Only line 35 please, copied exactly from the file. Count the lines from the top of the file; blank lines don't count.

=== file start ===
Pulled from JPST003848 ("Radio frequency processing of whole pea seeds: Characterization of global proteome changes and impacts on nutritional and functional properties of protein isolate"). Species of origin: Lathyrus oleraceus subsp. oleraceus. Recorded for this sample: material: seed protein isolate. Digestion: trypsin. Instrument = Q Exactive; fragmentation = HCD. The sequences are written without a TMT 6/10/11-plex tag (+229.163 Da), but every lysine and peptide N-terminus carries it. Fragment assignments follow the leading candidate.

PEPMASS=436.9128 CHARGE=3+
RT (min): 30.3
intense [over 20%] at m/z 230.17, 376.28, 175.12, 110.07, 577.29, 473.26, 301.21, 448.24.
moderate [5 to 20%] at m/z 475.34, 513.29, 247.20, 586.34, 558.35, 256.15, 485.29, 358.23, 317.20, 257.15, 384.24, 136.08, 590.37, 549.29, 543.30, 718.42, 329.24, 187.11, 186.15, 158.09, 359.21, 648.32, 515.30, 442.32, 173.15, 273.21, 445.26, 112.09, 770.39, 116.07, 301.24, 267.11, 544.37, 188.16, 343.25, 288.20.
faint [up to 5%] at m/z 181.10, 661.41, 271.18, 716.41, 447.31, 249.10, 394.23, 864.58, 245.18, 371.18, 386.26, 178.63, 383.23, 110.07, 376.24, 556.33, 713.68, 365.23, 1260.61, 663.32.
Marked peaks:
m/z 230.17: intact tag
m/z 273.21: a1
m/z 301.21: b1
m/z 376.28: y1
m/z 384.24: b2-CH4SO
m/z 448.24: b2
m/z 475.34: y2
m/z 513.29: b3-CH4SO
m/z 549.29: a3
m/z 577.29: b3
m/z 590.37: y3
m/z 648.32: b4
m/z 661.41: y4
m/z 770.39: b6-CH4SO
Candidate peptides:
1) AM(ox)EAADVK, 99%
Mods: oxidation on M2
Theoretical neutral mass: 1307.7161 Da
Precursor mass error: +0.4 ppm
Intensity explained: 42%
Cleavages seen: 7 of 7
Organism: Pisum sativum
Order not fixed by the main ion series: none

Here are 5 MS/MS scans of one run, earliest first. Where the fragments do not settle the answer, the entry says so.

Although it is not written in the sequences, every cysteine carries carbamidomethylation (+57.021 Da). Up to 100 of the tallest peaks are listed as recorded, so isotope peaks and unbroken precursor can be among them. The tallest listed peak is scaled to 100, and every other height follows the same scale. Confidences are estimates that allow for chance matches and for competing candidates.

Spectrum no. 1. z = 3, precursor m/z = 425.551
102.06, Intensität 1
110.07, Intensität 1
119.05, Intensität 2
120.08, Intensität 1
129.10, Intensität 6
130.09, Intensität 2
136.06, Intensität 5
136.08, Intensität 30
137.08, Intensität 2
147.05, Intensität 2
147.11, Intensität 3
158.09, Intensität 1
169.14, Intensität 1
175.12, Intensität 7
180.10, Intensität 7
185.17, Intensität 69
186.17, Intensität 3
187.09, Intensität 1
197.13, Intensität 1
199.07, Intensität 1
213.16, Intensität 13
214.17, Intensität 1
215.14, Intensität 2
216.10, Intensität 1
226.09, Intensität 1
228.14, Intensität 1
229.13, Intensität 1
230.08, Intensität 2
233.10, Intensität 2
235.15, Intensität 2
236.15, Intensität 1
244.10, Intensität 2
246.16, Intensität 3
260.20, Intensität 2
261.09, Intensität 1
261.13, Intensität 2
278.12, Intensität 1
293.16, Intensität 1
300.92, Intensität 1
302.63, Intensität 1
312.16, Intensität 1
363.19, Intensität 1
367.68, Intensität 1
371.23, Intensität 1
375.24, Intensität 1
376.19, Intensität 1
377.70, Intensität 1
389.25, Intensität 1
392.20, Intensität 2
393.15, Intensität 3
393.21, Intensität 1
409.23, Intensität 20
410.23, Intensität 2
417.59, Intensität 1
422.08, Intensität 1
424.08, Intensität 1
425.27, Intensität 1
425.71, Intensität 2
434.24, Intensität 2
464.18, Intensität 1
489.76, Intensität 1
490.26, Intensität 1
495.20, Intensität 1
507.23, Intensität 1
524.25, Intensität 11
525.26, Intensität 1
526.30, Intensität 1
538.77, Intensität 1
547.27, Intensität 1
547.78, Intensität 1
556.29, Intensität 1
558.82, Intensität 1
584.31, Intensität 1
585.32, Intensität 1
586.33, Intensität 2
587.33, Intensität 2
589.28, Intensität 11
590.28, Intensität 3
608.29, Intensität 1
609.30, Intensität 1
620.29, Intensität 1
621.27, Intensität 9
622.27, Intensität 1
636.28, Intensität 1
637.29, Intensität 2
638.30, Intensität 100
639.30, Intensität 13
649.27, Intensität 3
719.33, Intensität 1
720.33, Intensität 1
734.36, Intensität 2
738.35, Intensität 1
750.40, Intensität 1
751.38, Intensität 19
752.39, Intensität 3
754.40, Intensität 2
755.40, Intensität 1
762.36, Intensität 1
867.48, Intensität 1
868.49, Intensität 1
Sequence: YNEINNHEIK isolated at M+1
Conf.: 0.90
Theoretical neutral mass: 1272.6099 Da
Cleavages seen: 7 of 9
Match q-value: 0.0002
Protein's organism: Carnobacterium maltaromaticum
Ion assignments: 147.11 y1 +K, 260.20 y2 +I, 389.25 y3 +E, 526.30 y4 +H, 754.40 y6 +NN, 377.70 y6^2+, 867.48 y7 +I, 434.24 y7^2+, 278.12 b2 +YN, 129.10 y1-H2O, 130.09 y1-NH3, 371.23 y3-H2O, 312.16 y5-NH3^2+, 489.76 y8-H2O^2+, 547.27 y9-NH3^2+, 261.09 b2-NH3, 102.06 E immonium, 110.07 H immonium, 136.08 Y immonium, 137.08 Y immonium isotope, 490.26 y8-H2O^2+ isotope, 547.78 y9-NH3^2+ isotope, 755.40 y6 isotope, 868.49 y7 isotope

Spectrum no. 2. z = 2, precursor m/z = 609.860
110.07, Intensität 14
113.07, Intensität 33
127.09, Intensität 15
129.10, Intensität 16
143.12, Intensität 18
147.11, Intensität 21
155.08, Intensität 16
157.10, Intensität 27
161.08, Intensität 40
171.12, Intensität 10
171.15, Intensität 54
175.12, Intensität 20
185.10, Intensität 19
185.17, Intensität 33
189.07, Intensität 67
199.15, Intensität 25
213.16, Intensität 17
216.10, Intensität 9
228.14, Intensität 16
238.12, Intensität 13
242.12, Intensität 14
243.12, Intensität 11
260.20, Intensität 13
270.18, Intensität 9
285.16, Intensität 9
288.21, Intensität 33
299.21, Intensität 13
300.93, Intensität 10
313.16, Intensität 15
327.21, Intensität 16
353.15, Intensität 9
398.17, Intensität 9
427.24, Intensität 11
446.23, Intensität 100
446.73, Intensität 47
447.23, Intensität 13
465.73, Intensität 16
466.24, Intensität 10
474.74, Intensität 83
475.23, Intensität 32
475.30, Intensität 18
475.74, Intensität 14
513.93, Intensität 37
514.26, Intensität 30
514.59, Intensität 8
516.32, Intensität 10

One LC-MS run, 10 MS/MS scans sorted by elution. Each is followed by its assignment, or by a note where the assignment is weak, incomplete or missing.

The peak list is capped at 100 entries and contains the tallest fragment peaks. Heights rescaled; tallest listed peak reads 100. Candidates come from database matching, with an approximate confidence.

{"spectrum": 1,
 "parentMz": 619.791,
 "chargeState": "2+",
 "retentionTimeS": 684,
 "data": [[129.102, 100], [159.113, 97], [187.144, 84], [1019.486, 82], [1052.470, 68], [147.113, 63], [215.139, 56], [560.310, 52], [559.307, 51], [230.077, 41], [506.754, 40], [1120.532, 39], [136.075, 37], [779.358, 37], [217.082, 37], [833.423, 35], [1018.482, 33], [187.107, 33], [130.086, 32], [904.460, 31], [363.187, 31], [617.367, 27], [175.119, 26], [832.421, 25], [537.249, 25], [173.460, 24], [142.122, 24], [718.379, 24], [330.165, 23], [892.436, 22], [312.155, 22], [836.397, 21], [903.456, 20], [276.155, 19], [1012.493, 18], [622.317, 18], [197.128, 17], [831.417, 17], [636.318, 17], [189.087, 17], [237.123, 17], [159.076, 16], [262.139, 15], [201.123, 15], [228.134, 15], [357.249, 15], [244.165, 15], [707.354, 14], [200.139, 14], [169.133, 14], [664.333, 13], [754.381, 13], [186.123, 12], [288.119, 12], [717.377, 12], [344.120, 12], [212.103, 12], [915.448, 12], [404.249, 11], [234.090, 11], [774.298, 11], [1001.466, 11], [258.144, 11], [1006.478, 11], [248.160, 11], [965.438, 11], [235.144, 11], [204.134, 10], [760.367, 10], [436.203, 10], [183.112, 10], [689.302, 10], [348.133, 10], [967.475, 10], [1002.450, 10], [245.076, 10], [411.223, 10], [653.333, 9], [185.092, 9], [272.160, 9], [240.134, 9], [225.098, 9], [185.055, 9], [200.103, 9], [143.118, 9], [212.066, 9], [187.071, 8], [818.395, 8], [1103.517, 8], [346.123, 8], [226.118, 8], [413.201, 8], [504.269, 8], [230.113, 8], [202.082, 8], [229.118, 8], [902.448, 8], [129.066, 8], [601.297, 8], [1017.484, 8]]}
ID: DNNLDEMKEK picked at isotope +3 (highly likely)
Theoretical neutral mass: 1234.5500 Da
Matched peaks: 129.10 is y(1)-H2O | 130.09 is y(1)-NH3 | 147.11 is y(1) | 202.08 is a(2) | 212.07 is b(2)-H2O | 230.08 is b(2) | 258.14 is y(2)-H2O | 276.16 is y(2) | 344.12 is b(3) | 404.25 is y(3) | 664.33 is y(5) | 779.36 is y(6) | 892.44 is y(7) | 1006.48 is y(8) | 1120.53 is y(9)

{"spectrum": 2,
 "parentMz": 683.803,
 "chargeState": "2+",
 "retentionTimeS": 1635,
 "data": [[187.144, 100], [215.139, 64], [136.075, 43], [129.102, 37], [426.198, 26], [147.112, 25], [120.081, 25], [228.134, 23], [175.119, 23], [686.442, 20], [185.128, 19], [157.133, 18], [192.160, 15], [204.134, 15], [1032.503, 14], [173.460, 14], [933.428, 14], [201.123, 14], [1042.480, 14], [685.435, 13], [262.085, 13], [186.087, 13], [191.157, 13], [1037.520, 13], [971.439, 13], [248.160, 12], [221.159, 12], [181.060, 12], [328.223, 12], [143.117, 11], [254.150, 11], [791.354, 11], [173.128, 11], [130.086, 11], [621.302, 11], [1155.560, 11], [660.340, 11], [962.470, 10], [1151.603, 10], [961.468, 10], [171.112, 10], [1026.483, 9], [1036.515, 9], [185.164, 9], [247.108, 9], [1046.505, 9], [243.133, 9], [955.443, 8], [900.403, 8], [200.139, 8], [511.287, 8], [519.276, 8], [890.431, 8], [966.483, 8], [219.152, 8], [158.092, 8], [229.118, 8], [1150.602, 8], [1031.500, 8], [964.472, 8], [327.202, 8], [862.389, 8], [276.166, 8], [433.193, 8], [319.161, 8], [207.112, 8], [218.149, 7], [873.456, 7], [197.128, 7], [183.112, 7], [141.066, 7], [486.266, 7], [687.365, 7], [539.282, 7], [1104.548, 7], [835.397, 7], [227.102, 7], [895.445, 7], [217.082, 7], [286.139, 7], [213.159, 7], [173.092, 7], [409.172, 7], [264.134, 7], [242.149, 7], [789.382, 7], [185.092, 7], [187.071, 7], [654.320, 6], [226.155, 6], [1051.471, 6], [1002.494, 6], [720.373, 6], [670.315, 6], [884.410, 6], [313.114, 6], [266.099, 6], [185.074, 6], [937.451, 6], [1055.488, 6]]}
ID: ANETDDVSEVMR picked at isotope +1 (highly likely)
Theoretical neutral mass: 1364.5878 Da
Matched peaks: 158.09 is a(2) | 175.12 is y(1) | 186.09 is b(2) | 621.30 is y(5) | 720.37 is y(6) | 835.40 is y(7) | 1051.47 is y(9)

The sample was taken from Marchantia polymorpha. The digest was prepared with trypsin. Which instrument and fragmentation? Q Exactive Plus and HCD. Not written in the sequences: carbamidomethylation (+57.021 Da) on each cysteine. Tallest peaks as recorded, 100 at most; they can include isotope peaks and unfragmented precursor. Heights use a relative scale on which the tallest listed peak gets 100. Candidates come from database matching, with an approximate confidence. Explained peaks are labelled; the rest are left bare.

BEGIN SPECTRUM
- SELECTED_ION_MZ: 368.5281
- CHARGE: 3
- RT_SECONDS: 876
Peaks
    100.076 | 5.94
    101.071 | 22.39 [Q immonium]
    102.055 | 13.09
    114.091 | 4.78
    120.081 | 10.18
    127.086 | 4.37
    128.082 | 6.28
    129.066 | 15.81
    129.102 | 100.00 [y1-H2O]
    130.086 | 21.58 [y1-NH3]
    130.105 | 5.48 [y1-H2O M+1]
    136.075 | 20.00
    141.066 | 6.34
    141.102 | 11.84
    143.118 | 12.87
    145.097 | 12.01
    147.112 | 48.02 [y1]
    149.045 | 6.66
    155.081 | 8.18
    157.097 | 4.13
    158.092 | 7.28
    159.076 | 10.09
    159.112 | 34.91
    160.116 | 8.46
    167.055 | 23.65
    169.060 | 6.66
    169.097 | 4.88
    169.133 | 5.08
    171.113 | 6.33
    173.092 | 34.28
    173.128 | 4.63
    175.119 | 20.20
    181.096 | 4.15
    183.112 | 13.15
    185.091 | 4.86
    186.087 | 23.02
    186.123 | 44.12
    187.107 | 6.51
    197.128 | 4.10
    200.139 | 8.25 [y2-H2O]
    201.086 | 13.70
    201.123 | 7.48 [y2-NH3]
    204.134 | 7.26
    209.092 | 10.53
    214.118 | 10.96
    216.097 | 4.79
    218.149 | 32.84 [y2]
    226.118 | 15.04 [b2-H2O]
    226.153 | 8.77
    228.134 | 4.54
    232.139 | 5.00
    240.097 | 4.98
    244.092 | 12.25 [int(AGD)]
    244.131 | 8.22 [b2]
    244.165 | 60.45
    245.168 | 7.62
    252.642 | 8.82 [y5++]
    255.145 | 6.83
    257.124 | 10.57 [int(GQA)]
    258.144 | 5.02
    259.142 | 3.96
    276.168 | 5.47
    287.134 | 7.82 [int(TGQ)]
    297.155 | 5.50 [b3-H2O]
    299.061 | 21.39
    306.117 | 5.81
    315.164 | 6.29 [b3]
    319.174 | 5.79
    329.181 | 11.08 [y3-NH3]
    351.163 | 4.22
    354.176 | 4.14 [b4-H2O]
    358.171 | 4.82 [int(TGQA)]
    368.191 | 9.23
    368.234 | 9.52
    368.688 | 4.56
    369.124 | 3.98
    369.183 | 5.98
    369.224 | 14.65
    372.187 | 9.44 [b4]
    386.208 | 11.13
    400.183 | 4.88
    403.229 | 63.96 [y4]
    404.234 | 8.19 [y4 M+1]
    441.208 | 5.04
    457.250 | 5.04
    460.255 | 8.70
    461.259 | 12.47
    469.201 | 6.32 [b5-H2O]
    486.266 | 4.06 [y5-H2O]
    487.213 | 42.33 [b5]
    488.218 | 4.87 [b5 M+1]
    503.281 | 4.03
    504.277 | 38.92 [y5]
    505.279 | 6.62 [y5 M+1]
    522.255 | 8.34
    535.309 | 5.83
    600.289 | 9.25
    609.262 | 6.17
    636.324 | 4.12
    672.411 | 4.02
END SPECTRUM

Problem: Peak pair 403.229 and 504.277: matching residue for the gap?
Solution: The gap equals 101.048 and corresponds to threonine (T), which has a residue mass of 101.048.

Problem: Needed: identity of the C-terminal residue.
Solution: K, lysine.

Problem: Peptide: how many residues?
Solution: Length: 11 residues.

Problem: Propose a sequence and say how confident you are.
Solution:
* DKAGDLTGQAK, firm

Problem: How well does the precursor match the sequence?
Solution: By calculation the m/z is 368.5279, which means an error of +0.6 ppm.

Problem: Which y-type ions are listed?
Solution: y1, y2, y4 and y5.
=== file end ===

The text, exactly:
110.07, Intensität 1